VIENNA - An Austrian student's legal battle against Facebook, accusing it of helping the U.S. security service collect personal data, suffered a setback after a Vienna court rejected his case on procedural grounds, both sides said on Wednesday.
The social media giant hailed the ruling, saying it showed the class-action lawsuit had been unnecessary and defending its record on guarding customers' privacy.
But 27-year-old Max Schrems said he would appeal against the decision and fight on, as the court had not killed off the case entirely, but referred it on to a higher tribunal.
The law student is claiming 500 euros (US$556) in damages for each of the more 25,000 signatories of his lawsuit - the latest in a series of European challenges to U.S. technology firms and their handling of personal data.
Facebook's lawyer presented a long list of procedural objections to the Vienna court in April, questioning Schrems'status as a private Facebook consumer and whether the 25,000 plaintiffs were legally allowed to confer their rights on him.
The court said Schrems was not a private consumer and that it had no jurisdiction over the case, Schrems said in an emailed statement. The court was not immediately available for comment. "This finding by the court is really very strange. Unfortunately it seems like the court wanted to forward this hot potato to the higher courts," Schrems' lawyer, Wolfram Proksch, said in a statement.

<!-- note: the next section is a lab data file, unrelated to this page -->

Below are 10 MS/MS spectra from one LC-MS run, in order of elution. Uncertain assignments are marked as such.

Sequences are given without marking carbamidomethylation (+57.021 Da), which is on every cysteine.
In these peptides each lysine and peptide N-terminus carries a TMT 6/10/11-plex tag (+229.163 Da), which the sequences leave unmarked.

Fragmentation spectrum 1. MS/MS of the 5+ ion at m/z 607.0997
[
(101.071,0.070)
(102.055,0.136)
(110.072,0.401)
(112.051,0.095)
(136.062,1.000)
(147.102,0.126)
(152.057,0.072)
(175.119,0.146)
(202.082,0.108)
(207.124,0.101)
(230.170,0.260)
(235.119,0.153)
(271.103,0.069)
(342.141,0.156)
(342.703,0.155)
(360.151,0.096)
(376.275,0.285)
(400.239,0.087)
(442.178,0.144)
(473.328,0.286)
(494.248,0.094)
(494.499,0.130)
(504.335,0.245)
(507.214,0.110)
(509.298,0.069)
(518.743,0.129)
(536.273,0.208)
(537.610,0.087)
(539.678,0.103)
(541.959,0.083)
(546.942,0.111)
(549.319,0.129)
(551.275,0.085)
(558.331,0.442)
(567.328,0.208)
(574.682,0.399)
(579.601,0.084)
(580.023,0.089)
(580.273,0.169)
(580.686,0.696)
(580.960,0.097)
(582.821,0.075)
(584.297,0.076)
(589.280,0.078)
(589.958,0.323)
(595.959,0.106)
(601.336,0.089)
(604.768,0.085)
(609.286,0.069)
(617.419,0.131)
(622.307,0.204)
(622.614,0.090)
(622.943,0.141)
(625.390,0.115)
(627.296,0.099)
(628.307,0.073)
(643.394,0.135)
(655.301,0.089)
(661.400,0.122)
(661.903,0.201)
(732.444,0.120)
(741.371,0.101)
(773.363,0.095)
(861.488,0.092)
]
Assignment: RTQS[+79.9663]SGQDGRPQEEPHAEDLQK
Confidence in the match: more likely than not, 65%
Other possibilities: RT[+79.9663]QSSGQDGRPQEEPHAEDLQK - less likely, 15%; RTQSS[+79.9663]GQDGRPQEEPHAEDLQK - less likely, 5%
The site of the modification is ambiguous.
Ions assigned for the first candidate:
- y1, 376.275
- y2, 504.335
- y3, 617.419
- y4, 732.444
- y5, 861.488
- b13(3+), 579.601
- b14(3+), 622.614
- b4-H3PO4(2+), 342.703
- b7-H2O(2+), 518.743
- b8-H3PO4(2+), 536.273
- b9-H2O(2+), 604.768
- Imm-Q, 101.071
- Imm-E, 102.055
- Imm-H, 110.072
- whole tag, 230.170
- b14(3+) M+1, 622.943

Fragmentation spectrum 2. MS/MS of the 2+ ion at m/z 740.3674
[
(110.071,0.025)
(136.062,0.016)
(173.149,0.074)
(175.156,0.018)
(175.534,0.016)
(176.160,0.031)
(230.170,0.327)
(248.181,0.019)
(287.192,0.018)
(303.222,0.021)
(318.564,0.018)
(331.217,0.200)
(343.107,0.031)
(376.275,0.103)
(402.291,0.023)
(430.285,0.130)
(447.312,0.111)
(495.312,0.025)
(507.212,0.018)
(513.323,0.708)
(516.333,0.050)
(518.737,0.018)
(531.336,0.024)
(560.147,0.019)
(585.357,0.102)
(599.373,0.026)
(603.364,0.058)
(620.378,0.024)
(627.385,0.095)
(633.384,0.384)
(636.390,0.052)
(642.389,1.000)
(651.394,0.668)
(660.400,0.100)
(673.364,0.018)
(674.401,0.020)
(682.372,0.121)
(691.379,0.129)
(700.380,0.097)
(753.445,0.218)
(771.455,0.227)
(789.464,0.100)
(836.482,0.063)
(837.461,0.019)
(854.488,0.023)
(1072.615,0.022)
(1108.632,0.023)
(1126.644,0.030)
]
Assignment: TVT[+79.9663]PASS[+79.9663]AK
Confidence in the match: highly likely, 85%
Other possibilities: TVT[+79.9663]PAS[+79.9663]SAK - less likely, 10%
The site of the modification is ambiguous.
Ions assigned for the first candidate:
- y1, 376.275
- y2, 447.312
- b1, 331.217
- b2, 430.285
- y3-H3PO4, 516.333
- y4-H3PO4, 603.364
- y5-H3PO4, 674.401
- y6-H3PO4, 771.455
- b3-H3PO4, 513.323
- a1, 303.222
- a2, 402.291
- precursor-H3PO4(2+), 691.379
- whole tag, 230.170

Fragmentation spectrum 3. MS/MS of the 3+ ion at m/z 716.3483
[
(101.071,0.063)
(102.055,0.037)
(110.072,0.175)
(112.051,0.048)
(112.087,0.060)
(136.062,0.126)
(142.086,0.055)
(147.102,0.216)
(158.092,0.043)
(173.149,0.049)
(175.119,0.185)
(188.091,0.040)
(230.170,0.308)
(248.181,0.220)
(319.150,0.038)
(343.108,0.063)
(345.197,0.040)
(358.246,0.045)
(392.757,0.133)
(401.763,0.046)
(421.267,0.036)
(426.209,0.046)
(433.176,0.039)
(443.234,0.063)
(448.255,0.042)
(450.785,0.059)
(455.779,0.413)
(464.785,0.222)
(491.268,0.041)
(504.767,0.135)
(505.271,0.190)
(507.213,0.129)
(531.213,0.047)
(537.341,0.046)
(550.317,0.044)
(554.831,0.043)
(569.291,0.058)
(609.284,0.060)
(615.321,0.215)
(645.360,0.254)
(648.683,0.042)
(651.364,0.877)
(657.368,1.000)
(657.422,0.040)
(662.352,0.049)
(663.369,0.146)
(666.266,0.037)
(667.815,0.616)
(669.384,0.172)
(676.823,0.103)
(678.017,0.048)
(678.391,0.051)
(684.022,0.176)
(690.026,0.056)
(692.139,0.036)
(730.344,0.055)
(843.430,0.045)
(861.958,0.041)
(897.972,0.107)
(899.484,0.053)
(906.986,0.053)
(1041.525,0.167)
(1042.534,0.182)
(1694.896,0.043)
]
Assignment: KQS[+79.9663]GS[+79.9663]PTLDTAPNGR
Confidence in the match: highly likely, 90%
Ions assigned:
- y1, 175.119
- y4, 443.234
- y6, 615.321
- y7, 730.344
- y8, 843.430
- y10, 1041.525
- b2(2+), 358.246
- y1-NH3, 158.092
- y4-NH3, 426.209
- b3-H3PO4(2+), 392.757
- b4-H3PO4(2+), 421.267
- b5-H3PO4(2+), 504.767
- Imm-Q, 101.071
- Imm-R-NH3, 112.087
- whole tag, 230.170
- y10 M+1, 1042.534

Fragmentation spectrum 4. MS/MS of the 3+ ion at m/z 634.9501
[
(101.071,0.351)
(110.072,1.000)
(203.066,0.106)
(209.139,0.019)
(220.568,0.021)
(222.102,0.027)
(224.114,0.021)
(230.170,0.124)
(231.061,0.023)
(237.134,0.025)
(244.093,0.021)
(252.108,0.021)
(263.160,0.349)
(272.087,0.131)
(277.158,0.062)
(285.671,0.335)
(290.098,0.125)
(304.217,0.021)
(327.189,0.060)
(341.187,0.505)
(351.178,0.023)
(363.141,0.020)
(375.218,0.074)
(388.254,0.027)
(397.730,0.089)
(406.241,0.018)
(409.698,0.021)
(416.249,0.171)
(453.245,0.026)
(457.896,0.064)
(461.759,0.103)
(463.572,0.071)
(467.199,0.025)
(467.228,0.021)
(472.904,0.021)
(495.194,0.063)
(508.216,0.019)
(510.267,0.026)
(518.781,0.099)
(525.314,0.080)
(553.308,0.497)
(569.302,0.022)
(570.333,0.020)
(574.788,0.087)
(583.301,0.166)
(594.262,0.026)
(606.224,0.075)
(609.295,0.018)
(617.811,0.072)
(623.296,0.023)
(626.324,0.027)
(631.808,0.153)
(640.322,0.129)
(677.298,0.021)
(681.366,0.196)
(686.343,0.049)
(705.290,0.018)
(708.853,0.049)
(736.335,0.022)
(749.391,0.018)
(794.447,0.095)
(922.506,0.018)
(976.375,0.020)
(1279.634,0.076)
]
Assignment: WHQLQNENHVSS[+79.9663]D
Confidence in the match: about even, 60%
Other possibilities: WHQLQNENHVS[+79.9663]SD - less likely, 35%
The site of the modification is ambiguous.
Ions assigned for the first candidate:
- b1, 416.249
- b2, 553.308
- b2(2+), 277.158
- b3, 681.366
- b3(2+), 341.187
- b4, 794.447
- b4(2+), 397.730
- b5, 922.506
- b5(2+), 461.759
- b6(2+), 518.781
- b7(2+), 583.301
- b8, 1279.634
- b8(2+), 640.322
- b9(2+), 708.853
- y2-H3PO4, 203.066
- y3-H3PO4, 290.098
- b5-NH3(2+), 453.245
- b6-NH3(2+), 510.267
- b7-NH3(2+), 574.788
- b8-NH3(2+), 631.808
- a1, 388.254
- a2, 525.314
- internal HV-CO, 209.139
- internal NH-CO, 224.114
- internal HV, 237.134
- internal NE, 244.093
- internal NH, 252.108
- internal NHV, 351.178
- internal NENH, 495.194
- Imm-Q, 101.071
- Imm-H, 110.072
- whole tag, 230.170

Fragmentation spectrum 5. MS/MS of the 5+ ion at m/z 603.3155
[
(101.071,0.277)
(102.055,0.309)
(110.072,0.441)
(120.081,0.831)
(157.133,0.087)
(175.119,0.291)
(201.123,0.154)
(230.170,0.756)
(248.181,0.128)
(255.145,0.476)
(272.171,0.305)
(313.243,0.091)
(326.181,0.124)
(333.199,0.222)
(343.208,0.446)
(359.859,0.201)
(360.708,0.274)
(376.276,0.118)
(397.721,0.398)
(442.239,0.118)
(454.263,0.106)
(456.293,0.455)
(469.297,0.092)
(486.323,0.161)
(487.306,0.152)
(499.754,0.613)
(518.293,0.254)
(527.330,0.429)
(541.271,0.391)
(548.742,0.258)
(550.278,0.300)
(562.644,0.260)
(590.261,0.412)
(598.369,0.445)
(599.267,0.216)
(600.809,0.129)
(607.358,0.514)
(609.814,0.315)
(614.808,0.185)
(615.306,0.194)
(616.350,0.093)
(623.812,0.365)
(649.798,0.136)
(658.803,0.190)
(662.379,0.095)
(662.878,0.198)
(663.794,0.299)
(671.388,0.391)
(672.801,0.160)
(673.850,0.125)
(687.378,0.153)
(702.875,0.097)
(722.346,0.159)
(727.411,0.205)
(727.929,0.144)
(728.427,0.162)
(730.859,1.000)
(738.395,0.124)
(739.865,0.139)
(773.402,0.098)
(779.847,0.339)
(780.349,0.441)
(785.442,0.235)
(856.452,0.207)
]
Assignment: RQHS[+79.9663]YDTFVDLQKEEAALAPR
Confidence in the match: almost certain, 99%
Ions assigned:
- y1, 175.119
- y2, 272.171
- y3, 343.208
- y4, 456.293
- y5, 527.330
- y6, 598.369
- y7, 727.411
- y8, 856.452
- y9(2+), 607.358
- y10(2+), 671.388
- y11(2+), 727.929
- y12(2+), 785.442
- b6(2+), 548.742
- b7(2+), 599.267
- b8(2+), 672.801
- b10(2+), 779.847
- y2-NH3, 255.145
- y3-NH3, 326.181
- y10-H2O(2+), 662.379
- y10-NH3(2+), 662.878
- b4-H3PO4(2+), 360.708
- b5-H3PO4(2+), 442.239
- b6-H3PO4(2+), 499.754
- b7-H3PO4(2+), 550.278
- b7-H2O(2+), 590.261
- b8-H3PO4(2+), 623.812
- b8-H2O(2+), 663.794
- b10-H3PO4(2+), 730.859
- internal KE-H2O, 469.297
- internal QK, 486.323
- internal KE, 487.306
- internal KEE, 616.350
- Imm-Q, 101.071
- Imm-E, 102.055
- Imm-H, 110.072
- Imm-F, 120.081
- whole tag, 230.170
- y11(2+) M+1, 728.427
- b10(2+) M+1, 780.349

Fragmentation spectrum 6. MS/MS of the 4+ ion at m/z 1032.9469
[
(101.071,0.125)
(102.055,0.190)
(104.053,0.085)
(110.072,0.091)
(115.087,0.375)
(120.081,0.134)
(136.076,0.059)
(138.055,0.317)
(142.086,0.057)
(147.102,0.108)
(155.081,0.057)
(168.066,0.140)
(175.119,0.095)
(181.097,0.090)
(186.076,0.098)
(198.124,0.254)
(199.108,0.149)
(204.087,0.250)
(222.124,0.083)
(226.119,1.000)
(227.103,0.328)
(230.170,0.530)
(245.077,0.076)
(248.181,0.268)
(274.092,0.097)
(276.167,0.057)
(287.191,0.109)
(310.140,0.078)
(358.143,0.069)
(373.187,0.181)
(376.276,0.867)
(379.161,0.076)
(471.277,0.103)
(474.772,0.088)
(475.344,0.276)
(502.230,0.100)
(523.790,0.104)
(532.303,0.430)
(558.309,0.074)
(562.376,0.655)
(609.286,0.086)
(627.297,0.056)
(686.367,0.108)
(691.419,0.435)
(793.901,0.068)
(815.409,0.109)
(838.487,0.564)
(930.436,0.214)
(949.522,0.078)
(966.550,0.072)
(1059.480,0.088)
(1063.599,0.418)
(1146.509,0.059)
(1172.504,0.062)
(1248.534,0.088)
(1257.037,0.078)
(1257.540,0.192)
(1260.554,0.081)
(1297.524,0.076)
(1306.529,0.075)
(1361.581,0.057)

Schrems accuses Facebook of aiding the U.S. National Security Agency in running its PRISM programme, which mined the personal data of Facebook users. "This litigation was unnecessary and we're pleased that the court has roundly rejected these claims," a spokesman for Facebook said.
"We remain happy to work with our regulator, the Irish Data Protection Commissioner, to address any questions about our commitment to protecting people's information."
European politicians have grown increasingly concerned about Facebook, Google and other American companies'domination of the Internet industry, and have sought ways to curb their power.
Schrems also has a case pending at the European Court of Justice financed by crowd-sourcing, which mainly relates to the so-called Safe Harbor agreement governing data transfers from Europe to the United States.